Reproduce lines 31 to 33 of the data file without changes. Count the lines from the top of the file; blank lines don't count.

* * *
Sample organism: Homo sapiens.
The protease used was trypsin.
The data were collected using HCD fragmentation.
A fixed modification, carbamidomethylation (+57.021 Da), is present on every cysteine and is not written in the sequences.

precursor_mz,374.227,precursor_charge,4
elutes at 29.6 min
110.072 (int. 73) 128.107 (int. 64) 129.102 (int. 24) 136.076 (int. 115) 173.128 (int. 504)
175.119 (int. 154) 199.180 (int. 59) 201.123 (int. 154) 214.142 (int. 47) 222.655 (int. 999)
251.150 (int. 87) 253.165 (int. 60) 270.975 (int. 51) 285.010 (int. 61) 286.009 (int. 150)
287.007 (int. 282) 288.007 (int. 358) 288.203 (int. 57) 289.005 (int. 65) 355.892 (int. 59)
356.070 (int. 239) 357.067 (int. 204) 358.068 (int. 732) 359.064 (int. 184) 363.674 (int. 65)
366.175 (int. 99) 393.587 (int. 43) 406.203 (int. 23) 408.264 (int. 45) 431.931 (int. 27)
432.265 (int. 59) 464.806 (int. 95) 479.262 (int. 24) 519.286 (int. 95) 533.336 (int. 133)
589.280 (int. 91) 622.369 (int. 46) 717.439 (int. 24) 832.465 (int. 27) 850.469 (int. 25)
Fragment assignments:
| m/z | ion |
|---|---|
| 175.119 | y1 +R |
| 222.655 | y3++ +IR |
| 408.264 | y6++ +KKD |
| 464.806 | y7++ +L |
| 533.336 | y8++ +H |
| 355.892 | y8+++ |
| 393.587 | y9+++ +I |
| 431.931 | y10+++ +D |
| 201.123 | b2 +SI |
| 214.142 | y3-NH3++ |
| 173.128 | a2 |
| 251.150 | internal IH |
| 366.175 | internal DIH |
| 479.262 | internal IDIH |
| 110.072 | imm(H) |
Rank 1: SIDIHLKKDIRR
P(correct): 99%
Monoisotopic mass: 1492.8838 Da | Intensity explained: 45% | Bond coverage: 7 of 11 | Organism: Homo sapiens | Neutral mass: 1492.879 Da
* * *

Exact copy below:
| 479.262 | internal IDIH |
| 110.072 | imm(H) |
Rank 1: SIDIHLKKDIRR